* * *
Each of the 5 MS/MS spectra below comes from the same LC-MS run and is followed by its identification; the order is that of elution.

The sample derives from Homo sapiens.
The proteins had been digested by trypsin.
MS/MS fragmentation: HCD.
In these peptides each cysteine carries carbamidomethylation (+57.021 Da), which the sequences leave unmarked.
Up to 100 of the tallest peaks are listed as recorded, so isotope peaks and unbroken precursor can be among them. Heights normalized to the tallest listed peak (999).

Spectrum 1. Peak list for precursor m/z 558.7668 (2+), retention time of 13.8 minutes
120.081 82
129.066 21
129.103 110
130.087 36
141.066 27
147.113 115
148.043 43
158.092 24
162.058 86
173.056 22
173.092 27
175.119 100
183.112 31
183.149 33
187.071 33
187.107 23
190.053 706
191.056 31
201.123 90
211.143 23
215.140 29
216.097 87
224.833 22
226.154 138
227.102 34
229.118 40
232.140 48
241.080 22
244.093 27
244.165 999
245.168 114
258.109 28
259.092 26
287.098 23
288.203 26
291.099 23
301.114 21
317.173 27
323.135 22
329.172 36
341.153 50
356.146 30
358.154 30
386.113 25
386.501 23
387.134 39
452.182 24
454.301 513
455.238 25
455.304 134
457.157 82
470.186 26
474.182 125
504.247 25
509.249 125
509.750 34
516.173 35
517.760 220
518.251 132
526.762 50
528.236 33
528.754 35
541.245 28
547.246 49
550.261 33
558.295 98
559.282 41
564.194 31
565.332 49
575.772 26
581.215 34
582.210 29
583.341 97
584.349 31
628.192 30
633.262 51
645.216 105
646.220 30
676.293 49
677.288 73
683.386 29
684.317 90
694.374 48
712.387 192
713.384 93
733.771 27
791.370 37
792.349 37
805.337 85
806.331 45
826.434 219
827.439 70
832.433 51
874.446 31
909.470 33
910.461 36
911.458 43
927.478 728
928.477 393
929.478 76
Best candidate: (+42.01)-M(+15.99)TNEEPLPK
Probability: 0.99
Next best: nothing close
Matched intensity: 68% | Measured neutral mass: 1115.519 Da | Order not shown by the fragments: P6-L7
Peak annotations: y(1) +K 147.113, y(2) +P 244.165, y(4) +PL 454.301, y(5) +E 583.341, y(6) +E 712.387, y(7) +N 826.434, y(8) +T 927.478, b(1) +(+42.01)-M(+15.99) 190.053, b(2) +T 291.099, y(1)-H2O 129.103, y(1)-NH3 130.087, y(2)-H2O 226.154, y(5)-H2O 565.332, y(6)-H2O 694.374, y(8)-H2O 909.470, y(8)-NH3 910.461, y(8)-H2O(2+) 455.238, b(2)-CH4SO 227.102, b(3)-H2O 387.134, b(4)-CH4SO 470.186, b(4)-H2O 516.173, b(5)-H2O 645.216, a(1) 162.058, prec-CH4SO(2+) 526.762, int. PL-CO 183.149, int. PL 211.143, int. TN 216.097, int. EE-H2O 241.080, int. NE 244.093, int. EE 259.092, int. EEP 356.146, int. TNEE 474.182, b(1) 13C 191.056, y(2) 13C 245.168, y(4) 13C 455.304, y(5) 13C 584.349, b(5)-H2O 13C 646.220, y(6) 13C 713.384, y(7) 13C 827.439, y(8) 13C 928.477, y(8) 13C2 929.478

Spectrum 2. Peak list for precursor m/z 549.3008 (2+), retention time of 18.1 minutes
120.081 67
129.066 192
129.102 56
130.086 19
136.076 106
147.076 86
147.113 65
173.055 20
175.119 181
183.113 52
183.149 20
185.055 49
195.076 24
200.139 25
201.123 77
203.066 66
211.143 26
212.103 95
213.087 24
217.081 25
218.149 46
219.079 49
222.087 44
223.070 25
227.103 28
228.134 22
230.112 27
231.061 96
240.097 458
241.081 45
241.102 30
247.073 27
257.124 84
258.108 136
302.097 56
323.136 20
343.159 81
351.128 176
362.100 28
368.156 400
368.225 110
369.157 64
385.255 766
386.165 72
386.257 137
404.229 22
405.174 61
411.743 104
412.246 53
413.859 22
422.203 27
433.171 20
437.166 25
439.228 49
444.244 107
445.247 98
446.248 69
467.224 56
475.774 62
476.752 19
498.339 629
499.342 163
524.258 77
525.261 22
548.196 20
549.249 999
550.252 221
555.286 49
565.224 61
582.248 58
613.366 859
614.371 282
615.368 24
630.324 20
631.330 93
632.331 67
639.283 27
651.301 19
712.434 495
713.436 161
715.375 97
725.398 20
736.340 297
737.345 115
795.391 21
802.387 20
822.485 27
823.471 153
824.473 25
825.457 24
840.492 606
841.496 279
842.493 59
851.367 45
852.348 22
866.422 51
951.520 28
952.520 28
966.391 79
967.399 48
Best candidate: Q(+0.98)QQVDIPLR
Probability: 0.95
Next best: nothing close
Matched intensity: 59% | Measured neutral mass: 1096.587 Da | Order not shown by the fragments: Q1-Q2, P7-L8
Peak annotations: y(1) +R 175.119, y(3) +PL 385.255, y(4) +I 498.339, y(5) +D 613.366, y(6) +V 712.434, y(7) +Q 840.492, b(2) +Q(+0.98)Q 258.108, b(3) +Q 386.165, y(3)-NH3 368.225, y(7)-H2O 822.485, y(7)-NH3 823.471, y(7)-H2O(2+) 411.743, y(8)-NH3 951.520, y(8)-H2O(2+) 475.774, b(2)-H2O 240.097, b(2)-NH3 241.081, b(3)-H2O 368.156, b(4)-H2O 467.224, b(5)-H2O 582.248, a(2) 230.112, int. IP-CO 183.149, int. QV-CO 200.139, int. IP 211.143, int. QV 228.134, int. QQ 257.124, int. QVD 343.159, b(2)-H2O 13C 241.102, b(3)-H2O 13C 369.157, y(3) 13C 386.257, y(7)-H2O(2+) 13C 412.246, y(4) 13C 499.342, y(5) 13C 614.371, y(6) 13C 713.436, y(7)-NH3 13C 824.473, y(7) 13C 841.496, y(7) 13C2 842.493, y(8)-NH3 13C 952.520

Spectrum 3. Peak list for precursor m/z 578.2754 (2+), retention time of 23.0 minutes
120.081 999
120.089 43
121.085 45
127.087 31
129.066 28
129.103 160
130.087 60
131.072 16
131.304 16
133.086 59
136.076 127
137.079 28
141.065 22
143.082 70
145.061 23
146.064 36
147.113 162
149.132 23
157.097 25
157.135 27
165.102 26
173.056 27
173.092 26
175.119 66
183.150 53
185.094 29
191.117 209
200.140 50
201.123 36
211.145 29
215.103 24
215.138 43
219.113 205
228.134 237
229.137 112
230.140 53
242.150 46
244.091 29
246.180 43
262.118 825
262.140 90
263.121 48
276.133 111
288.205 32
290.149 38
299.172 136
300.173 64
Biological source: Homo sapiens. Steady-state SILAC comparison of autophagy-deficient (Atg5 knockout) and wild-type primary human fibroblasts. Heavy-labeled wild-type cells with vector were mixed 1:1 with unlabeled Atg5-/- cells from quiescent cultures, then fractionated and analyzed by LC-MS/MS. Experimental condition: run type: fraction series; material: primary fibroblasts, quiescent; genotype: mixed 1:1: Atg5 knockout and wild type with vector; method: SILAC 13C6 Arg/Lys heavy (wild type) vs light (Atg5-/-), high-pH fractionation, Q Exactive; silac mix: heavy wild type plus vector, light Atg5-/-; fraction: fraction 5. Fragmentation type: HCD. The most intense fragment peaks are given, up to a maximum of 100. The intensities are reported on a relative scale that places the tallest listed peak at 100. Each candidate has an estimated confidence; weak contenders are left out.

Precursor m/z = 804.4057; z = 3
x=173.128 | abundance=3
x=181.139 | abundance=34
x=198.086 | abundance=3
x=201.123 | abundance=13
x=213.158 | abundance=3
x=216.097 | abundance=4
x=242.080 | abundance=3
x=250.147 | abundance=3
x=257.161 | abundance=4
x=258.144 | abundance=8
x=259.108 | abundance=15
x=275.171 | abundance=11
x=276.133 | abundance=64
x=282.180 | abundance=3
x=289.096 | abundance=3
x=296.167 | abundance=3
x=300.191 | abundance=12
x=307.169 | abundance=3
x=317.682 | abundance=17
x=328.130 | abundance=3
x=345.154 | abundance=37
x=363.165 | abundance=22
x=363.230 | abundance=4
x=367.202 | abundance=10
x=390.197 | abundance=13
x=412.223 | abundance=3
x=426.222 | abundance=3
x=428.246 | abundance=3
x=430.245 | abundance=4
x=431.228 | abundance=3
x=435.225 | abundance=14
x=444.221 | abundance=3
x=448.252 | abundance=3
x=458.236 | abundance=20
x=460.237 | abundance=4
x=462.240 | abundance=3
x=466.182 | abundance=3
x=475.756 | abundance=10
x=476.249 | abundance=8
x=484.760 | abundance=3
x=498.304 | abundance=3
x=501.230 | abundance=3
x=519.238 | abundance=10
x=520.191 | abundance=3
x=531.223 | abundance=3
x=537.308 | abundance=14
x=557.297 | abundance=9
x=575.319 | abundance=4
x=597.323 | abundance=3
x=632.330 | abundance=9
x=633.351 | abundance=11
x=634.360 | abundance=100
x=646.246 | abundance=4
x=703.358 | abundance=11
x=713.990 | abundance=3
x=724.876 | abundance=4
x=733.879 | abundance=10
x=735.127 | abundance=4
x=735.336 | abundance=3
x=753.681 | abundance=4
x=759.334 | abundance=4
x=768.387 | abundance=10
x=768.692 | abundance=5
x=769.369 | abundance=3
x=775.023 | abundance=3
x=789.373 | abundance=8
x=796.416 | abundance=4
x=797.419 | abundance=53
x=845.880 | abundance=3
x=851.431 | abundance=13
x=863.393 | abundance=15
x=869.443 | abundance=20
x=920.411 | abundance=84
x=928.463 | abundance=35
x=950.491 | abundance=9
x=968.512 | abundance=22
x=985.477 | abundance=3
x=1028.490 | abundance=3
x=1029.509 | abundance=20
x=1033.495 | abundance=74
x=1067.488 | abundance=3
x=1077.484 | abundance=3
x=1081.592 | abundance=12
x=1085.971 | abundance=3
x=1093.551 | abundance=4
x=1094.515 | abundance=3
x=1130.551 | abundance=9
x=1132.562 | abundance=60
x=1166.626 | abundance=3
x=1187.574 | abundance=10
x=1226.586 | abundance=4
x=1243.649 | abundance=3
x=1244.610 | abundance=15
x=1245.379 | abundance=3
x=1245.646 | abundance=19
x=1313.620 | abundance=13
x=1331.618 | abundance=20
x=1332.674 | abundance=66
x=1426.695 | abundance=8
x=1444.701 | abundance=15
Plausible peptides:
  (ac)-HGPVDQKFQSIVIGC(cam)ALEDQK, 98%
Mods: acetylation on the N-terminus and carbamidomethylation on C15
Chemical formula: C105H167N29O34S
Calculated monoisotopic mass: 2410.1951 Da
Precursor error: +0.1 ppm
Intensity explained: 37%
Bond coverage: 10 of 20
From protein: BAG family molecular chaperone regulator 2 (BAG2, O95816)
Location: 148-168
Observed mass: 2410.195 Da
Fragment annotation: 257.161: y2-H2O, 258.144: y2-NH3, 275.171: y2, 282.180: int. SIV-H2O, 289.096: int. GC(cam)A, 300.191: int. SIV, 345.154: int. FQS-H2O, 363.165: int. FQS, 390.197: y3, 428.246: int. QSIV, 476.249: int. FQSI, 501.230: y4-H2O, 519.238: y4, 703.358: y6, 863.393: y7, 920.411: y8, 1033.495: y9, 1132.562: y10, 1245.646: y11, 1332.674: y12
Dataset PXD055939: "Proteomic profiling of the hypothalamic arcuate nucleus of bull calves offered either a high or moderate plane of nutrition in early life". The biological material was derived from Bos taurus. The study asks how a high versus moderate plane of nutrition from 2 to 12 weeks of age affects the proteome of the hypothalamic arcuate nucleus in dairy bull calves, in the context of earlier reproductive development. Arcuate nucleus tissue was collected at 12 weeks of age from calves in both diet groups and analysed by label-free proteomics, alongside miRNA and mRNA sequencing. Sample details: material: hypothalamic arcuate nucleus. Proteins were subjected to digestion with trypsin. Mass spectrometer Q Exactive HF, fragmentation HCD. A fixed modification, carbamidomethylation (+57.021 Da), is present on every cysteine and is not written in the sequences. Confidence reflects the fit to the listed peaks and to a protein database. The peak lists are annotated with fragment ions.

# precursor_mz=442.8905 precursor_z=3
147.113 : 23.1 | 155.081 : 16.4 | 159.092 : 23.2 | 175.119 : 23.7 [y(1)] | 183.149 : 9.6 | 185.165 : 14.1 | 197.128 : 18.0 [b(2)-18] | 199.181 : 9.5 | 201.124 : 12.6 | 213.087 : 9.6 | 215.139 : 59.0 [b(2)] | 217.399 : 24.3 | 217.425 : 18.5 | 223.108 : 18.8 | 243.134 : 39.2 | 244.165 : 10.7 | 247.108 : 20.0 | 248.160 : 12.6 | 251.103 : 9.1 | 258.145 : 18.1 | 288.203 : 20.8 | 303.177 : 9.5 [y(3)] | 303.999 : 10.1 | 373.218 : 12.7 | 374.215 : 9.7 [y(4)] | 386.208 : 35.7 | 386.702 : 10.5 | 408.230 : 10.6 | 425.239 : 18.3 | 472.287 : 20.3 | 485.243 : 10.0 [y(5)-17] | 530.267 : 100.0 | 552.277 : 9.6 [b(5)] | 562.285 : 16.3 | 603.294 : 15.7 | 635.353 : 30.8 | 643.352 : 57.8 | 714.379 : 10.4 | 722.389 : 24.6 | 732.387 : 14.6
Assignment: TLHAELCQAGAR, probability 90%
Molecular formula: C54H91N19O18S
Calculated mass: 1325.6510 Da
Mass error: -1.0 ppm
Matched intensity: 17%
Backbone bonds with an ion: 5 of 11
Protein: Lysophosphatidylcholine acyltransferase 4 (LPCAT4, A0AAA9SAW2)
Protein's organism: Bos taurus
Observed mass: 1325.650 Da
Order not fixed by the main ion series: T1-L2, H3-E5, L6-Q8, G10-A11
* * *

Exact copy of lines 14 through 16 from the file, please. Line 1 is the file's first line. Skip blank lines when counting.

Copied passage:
148.043 43
158.092 24
162.058 86